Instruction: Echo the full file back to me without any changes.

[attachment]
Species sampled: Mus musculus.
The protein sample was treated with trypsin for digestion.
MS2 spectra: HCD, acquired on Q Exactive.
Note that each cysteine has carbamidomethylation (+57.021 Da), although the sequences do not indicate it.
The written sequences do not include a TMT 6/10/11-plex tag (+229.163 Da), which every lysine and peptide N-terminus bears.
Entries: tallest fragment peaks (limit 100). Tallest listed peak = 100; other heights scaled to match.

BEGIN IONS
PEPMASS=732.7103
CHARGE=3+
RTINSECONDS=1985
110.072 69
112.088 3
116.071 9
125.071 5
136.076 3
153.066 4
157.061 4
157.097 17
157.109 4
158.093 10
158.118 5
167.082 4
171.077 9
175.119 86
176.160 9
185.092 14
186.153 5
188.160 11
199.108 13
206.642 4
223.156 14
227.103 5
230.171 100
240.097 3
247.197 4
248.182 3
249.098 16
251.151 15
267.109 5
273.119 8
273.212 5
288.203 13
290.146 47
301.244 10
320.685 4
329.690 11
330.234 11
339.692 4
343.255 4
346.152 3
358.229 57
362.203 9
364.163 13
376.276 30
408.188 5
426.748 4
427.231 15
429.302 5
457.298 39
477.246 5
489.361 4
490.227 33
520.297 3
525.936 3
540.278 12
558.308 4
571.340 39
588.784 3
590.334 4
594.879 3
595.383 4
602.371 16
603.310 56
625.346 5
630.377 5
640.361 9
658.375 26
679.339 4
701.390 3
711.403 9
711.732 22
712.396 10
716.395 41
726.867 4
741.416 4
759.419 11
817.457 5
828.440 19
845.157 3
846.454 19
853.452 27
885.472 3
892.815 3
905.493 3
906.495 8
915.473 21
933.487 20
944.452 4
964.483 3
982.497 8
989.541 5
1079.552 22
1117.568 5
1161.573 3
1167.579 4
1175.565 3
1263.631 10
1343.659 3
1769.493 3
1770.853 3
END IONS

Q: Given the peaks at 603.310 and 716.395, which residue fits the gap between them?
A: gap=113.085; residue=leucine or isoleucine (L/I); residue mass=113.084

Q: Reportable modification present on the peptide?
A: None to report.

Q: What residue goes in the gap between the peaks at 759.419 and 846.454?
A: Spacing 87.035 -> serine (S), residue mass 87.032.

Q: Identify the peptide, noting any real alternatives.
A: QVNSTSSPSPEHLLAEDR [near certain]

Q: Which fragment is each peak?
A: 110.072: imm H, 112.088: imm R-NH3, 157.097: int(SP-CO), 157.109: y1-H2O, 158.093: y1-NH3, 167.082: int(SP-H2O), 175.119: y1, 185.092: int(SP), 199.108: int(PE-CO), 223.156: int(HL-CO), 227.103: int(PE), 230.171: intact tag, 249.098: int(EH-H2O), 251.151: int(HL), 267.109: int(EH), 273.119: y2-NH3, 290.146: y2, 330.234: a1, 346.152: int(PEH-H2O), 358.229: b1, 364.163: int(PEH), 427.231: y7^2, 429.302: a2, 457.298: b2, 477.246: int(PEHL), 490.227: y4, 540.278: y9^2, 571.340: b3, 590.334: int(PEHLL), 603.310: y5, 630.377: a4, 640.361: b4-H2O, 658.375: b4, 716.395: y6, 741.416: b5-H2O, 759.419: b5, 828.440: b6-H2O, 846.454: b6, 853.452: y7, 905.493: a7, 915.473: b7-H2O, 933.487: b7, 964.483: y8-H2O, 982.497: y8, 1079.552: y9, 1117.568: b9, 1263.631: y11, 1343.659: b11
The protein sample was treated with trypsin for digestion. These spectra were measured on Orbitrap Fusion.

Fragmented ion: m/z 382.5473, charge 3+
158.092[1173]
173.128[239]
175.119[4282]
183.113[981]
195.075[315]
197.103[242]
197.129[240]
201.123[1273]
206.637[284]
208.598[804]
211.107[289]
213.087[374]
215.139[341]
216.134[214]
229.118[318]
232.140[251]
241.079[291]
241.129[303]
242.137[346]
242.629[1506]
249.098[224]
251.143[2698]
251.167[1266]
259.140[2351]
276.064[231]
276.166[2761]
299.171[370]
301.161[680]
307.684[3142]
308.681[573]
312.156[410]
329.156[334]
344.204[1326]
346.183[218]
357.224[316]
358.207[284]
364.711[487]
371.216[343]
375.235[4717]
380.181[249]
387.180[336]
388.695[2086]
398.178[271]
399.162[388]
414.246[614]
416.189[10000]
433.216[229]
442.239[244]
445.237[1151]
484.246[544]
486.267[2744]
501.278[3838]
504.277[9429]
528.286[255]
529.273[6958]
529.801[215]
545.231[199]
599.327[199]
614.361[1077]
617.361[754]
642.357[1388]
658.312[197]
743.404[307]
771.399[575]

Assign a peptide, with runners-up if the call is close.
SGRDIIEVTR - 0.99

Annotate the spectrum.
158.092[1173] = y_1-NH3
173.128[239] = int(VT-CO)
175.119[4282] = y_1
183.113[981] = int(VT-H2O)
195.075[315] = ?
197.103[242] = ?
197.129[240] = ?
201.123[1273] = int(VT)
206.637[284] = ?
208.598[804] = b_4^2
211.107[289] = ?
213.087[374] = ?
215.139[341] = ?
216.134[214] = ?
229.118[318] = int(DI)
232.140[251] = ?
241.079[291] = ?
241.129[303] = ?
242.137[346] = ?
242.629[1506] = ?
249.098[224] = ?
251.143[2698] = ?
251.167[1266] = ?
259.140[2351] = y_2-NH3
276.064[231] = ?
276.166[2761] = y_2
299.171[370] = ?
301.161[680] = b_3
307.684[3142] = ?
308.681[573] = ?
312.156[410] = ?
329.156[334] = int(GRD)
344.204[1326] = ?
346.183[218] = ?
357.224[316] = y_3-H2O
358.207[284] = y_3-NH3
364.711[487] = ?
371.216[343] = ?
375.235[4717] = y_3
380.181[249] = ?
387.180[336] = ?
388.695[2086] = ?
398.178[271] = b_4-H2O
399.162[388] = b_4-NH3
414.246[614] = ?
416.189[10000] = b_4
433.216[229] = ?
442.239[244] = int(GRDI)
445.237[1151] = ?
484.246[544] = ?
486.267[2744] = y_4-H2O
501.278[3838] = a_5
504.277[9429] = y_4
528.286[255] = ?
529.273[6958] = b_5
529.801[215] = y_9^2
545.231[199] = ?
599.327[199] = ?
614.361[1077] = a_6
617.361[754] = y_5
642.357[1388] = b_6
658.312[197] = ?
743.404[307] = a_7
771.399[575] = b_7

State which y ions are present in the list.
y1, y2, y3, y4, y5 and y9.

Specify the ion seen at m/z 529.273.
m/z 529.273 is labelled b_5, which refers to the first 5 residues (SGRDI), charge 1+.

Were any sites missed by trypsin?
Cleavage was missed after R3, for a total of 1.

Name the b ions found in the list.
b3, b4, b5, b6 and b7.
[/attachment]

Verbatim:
Species sampled: Mus musculus.
The protein sample was treated with trypsin for digestion.
MS2 spectra: HCD, acquired on Q Exactive.
Note that each cysteine has carbamidomethylation (+57.021 Da), although the sequences do not indicate it.
The written sequences do not include a TMT 6/10/11-plex tag (+229.163 Da), which every lysine and peptide N-terminus bears.
Entries: tallest fragment peaks (limit 100). Tallest listed peak = 100; other heights scaled to match.

BEGIN IONS
PEPMASS=732.7103
CHARGE=3+
RTINSECONDS=1985
110.072 69
112.088 3
116.071 9
125.071 5
136.076 3
153.066 4
157.061 4
157.097 17
157.109 4
158.093 10
158.118 5
167.082 4
171.077 9
175.119 86
176.160 9
185.092 14
186.153 5
188.160 11
199.108 13
206.642 4
223.156 14
227.103 5
230.171 100
240.097 3
247.197 4
248.182 3
249.098 16
251.151 15
267.109 5
273.119 8
273.212 5
288.203 13
290.146 47
301.244 10
320.685 4
329.690 11
330.234 11
339.692 4
343.255 4
346.152 3
358.229 57
362.203 9
364.163 13
376.276 30
408.188 5
426.748 4
427.231 15
429.302 5
457.298 39
477.246 5
489.361 4
490.227 33
520.297 3
525.936 3
540.278 12
558.308 4
571.340 39
588.784 3
590.334 4
594.879 3
595.383 4
602.371 16
603.310 56
625.346 5
630.377 5
640.361 9
658.375 26
679.339 4
701.390 3
711.403 9
711.732 22
712.396 10
716.395 41
726.867 4
741.416 4
759.419 11
817.457 5
828.440 19
845.157 3
846.454 19
853.452 27
885.472 3
892.815 3
905.493 3
906.495 8
915.473 21
933.487 20
944.452 4
964.483 3
982.497 8
989.541 5
1079.552 22
1117.568 5
1161.573 3
1167.579 4
1175.565 3
1263.631 10
1343.659 3
1769.493 3
1770.853 3
END IONS

Q: Given the peaks at 603.310 and 716.395, which residue fits the gap between them?
A: gap=113.085; residue=leucine or isoleucine (L/I); residue mass=113.084

Q: Reportable modification present on the peptide?
A: None to report.

Q: What residue goes in the gap between the peaks at 759.419 and 846.454?
A: Spacing 87.035 -> serine (S), residue mass 87.032.

Q: Identify the peptide, noting any real alternatives.
A: QVNSTSSPSPEHLLAEDR [near certain]

Q: Which fragment is each peak?
A: 110.072: imm H, 112.088: imm R-NH3, 157.097: int(SP-CO), 157.109: y1-H2O, 158.093: y1-NH3, 167.082: int(SP-H2O), 175.119: y1, 185.092: int(SP), 199.108: int(PE-CO), 223.156: int(HL-CO), 227.103: int(PE), 230.171: intact tag, 249.098: int(EH-H2O), 251.151: int(HL), 267.109: int(EH), 273.119: y2-NH3, 290.146: y2, 330.234: a1, 346.152: int(PEH-H2O), 358.229: b1, 364.163: int(PEH), 427.231: y7^2, 429.302: a2, 457.298: b2, 477.246: int(PEHL), 490.227: y4, 540.278: y9^2, 571.340: b3, 590.334: int(PEHLL), 603.310: y5, 630.377: a4, 640.361: b4-H2O, 658.375: b4, 716.395: y6, 741.416: b5-H2O, 759.419: b5, 828.440: b6-H2O, 846.454: b6, 853.452: y7, 905.493: a7, 915.473: b7-H2O, 933.487: b7, 964.483: y8-H2O, 982.497: y8, 1079.552: y9, 1117.568: b9, 1263.631: y11, 1343.659: b11
The protein sample was treated with trypsin for digestion. These spectra were measured on Orbitrap Fusion.

Fragmented ion: m/z 382.5473, charge 3+
158.092[1173]
173.128[239]
175.119[4282]
183.113[981]
195.075[315]
197.103[242]
197.129[240]
201.123[1273]
206.637[284]
208.598[804]
211.107[289]
213.087[374]
215.139[341]
216.134[214]
229.118[318]
232.140[251]
241.079[291]
241.129[303]
242.137[346]
242.629[1506]
249.098[224]
251.143[2698]
251.167[1266]
259.140[2351]
276.064[231]
276.166[2761]
299.171[370]
301.161[680]
307.684[3142]
308.681[573]
312.156[410]
329.156[334]
344.204[1326]
346.183[218]
357.224[316]
358.207[284]
364.711[487]
371.216[343]
375.235[4717]
380.181[249]
387.180[336]
388.695[2086]
398.178[271]
399.162[388]
414.246[614]
416.189[10000]
433.216[229]
442.239[244]
445.237[1151]
484.246[544]
486.267[2744]
501.278[3838]
504.277[9429]
528.286[255]
529.273[6958]
529.801[215]
545.231[199]
599.327[199]
614.361[1077]
617.361[754]
642.357[1388]
658.312[197]
743.404[307]
771.399[575]

Assign a peptide, with runners-up if the call is close.
SGRDIIEVTR - 0.99

Annotate the spectrum.
158.092[1173] = y_1-NH3
173.128[239] = int(VT-CO)
175.119[4282] = y_1
183.113[981] = int(VT-H2O)
195.075[315] = ?
197.103[242] = ?
197.129[240] = ?
201.123[1273] = int(VT)
206.637[284] = ?
208.598[804] = b_4^2
211.107[289] = ?
213.087[374] = ?
215.139[341] = ?
216.134[214] = ?
229.118[318] = int(DI)
232.140[251] = ?
241.079[291] = ?
241.129[303] = ?
242.137[346] = ?
242.629[1506] = ?
249.098[224] = ?
251.143[2698] = ?
251.167[1266] = ?
259.140[2351] = y_2-NH3
276.064[231] = ?
276.166[2761] = y_2
299.171[370] = ?
301.161[680] = b_3
307.684[3142] = ?
308.681[573] = ?
312.156[410] = ?
329.156[334] = int(GRD)
344.204[1326] = ?
346.183[218] = ?
357.224[316] = y_3-H2O
358.207[284] = y_3-NH3
364.711[487] = ?
371.216[343] = ?
375.235[4717] = y_3
380.181[249] = ?
387.180[336] = ?
388.695[2086] = ?
398.178[271] = b_4-H2O
399.162[388] = b_4-NH3
414.246[614] = ?
416.189[10000] = b_4
433.216[229] = ?
442.239[244] = int(GRDI)
445.237[1151] = ?
484.246[544] = ?
486.267[2744] = y_4-H2O
501.278[3838] = a_5
504.277[9429] = y_4
528.286[255] = ?
529.273[6958] = b_5
529.801[215] = y_9^2
545.231[199] = ?
599.327[199] = ?
614.361[1077] = a_6
617.361[754] = y_5
642.357[1388] = b_6
658.312[197] = ?
743.404[307] = a_7
771.399[575] = b_7

State which y ions are present in the list.
y1, y2, y3, y4, y5 and y9.

Specify the ion seen at m/z 529.273.
m/z 529.273 is labelled b_5, which refers to the first 5 residues (SGRDI), charge 1+.

Were any sites missed by trypsin?
Cleavage was missed after R3, for a total of 1.

Name the b ions found in the list.
b3, b4, b5, b6 and b7.